It’s the worst-kept secret in state politics.
As Pennsylvania’s 2014 gubernatorial election approaches, GOP incumbent Tom Corbett looms as the weakest incumbent in modern state history.
Indeed, many independent national analysts actually consider him the most vulnerable incumbent governor in the country.
This state of things is not normal politics in the Keystone State. Far from it.
Traditionally, incumbent governors running for re-election have held so many political advantages that defeating them became a hopeless, quixotic quest by the “out” party, be they Democrat or Republican.
In fact, the out party running against incumbent governors usually has had trouble even finding credible challengers.
But not this election.
Instead, state Democrats, inspired by Corbett’s low popularity, are lining up in unprecedented numbers to run against him. The current field of eight announced candidates includes three former cabinet secretaries, a senior congresswoman, the incumbent state treasurer and an incumbent city mayor.
Additional challengers may yet enter the fray, including a former state auditor general. Not only is it a large field, but it’s a strong one.
These two factors, Corbett’s historically low support together with the strength of the Democrats’ field, convince many observers that the governor’s fate is sealed. He can’t win in 2014. Republicans should probably just start to line up the moving vans they will need when the voters banish them from Harrisburg.
Maybe, but don’t bet on it.
Predicting Corbett’s demise more than a year before Election Day may turn out to be like the false “reports” of Mark Twain’s death: “greatly exaggerated.”
In point of fact, the past half century of state gubernatorial elections suggests next year’s race is likely to bring its share of surprises. What looks like a gathering Republican train wreck in fall of 2013 could become a close election in the fall of 2014.
There are at least five compelling reasons to draw that conclusion:
Pennsylvania gubernatorial incumbents always win and usually win big. Pennsylvania governors have been eligible to seek re-election since Milton Shapp’s first victory in 1970. Since then, each incumbent governor has sought re-election and each has succeeded.
In 1974, Shapp won by 300,000 votes; Bob Casey in 1990 was re-elected by more than 1 million; Tom Ridge in 1998 secured his re-election victory by 27 points; and Ed Rendell coasted in 2006 by 21 points.
Only Dick Thornburgh in 1982 was challenged seriously, and that re-election year coincided with the worst economic downturn since the Great Depression. Even so, Thornburgh won by 100,000 votes.
Pennsylvanians overwhelmingly vote against the party of the sitting president. In 18 of the past 19 gubernatorial elections, they have done exactly that. For Democrats, the statistics are equally bleak. When a Democrat has been in the White House (as is the case now) the party has lost 16 of 17 gubernatorial elections back to 1860.
If a Democrat does win in 2014 it will be only the second time in 154 years a Democrat has won while the Democratic Party held the White House.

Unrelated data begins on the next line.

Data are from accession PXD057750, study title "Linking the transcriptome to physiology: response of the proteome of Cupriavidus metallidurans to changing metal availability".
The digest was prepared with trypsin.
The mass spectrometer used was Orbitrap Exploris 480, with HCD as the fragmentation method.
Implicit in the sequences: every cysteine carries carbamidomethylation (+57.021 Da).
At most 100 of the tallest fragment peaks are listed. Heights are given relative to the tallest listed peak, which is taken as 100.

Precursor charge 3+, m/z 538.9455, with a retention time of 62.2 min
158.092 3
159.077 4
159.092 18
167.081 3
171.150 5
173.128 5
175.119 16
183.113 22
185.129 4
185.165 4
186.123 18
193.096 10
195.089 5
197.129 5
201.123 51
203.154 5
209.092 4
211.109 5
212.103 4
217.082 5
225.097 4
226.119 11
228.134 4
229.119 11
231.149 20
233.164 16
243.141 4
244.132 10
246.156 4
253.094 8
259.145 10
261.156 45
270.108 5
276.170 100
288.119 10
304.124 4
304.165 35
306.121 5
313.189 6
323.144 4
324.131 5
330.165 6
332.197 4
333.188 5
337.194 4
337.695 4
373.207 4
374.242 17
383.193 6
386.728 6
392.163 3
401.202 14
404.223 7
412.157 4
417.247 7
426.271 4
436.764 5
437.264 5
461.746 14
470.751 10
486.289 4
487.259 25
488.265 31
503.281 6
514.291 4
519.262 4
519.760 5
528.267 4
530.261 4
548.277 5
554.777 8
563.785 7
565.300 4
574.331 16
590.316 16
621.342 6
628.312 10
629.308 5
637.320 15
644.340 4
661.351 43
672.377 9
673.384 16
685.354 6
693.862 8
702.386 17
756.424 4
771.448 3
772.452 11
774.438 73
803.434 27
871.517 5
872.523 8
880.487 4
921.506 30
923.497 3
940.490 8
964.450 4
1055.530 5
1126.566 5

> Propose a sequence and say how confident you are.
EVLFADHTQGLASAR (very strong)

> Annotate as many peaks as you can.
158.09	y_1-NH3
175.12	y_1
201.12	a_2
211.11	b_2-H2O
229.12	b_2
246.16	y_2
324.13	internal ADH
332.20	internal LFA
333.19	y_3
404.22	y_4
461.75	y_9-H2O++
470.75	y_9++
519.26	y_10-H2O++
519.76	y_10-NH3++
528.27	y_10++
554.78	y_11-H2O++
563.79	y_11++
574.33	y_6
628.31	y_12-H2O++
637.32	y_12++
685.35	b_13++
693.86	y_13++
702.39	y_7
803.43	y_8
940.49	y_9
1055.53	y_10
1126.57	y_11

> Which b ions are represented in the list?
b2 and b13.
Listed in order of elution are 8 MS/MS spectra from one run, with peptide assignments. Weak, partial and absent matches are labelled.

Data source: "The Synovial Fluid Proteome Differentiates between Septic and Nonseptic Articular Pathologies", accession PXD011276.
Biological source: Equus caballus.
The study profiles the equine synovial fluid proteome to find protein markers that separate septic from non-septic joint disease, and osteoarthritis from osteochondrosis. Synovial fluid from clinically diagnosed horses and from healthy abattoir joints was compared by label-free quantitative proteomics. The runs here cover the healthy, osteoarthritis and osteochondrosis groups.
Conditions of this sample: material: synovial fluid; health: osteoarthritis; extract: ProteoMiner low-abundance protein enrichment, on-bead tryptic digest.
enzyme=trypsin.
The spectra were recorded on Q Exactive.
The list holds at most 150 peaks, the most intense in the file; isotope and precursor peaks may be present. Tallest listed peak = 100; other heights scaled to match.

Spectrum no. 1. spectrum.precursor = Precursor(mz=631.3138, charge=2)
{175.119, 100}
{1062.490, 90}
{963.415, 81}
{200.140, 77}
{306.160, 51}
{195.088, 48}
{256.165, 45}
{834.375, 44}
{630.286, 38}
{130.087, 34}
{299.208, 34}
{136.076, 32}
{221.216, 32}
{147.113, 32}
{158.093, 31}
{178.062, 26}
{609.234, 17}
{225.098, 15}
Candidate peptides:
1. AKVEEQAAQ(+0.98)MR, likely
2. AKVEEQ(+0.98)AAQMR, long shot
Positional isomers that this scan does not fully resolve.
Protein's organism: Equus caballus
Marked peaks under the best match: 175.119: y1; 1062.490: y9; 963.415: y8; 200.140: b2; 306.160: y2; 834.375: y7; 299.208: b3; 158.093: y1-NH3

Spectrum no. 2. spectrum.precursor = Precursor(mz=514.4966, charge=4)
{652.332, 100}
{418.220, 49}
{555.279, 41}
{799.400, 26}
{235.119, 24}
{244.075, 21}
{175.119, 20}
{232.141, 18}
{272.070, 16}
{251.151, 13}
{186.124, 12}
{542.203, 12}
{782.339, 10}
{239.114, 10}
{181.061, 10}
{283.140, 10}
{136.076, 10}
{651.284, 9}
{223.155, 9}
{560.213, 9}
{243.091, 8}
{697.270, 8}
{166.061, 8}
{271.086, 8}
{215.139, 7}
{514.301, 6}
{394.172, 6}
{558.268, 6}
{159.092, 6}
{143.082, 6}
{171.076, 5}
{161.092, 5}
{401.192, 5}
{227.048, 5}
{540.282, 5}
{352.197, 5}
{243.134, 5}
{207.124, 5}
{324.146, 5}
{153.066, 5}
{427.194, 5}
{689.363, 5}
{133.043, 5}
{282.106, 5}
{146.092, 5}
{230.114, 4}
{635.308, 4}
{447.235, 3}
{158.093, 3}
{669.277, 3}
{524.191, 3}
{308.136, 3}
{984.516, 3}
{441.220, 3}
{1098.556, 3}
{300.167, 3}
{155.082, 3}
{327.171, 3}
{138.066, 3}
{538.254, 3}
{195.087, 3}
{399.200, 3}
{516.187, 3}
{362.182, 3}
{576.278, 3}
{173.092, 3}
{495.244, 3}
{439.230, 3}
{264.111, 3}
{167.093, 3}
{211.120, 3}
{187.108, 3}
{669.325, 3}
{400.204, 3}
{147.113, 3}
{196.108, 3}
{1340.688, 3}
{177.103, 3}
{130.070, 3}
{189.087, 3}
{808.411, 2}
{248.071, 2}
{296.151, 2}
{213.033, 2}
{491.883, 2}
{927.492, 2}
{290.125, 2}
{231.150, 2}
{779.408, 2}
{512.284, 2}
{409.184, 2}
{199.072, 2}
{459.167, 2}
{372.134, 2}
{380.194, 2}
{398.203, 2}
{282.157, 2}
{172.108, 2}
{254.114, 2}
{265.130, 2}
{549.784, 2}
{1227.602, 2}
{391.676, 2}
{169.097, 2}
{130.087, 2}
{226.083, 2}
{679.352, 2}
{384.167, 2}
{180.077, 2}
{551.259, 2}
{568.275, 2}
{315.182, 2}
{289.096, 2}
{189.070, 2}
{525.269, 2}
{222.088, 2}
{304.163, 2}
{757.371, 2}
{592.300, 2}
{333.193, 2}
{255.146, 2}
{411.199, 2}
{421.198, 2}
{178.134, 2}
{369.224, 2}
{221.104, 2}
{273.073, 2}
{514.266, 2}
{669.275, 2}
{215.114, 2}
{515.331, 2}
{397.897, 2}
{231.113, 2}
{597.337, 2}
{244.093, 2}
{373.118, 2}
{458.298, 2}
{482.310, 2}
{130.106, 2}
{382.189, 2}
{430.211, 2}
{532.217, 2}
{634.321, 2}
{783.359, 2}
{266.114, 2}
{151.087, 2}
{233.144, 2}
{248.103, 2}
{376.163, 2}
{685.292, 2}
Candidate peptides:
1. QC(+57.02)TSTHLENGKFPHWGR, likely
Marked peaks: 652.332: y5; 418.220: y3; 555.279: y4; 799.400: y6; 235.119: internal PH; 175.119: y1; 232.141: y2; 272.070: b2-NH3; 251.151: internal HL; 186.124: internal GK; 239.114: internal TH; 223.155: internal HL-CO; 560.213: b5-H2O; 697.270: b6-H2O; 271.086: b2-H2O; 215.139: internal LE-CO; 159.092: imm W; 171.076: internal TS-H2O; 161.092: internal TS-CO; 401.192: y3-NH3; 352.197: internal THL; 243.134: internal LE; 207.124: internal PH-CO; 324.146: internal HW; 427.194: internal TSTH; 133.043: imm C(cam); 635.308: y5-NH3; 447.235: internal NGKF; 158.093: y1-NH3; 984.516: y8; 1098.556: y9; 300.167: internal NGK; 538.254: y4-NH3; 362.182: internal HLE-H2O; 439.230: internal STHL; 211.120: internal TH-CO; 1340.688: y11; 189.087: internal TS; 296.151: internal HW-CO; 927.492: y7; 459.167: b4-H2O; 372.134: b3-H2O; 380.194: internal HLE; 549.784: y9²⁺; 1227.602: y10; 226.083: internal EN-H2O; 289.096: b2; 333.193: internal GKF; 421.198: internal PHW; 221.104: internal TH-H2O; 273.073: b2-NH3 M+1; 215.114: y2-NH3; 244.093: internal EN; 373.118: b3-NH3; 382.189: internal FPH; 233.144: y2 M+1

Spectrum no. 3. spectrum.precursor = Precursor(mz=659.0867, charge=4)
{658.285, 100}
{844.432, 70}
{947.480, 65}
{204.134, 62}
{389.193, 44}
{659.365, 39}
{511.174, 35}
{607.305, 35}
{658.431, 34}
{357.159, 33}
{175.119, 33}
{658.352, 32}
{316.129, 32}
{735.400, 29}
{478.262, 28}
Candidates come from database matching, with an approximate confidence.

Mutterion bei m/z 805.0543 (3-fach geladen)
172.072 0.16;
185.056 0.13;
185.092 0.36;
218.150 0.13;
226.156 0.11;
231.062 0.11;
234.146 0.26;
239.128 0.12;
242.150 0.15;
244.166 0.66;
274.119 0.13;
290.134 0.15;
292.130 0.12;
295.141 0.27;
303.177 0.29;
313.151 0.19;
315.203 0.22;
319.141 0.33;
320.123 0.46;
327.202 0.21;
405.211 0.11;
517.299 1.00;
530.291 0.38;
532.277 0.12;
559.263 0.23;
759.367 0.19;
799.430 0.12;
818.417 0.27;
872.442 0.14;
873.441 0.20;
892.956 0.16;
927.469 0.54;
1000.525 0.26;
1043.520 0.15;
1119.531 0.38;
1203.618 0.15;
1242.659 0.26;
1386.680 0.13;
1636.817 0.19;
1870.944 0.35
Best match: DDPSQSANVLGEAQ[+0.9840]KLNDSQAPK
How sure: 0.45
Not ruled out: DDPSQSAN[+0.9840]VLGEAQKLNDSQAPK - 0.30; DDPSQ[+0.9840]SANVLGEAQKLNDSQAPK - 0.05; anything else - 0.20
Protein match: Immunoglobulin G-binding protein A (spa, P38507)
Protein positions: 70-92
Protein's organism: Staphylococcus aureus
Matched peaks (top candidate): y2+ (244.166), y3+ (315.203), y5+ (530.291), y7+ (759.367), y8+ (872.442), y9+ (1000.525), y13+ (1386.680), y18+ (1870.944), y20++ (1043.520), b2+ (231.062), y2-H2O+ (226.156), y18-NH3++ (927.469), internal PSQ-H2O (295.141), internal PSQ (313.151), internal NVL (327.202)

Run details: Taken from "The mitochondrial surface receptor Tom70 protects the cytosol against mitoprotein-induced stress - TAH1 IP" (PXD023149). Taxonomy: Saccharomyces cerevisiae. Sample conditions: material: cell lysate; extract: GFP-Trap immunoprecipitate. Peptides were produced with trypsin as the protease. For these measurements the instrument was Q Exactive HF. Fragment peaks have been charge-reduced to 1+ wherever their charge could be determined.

Democrats don’t always play nice with each other. It’s likely that the Democratic primary race will turn nasty. Most contested primaries do, and this one, given the stakes and expectations, almost certainly will.
Well before primary day rolls around, voters will be treated to an avalanche of facts, figures and charges impugning the integrity, policy positions and even personal lives of the candidates.
This negative advertising will inevitably weaken the eventual nominee in the fall contest.
Corbett, with no primary opponent, can watch as the Democrats in this large field proceed to attack each other.
Winning the Democratic primary might mean losing the General Election. In the past decade or so, Democratic voters in the populous eastern part of the state have become more liberal while the state as a whole has remained politically moderate.
Consequently, the typical 2014 Democratic primary voter will likely be well to the left of the average state voter. Given the current Democratic field of mostly social liberals — pro-choice on abortion and for gay marriage — it’s plausible that liberal Democratic primary voters might push the ultimate nominee so far to the left that more moderate general-election voters will not support them.
Money will heavily influence this election. Cash is king in Pennsylvania statewide elections, and any Democrat expecting to replace Corbett will need to raise plenty of it.
Pennsylvania is hugely expensive media state, and 2014 primary will cost a minimum of $5 million to compete, probably twice that to win. And that’s just a start.
The Democratic nominee must keep pace with Corbett’s own fundraising, which may reach or exceed $30 million for the general election. Corbett’s ability to raise campaign cash is a huge advantage to him.
Any one of these factors should give pause to those who think Corbett can’t win or that Democrats can’t lose. All five factors must be sobering.
There’s no doubt that Corbett is an unusually weak incumbent who can be defeated. But he still is the incumbent, and to defeat him the Democratic nominee must demonstrate leadership and articulate vision and offer an alternative set of policies acceptable to voters.
Right now that looks easy. The challenge for Democrats is to make sure it still looks easy a year from now.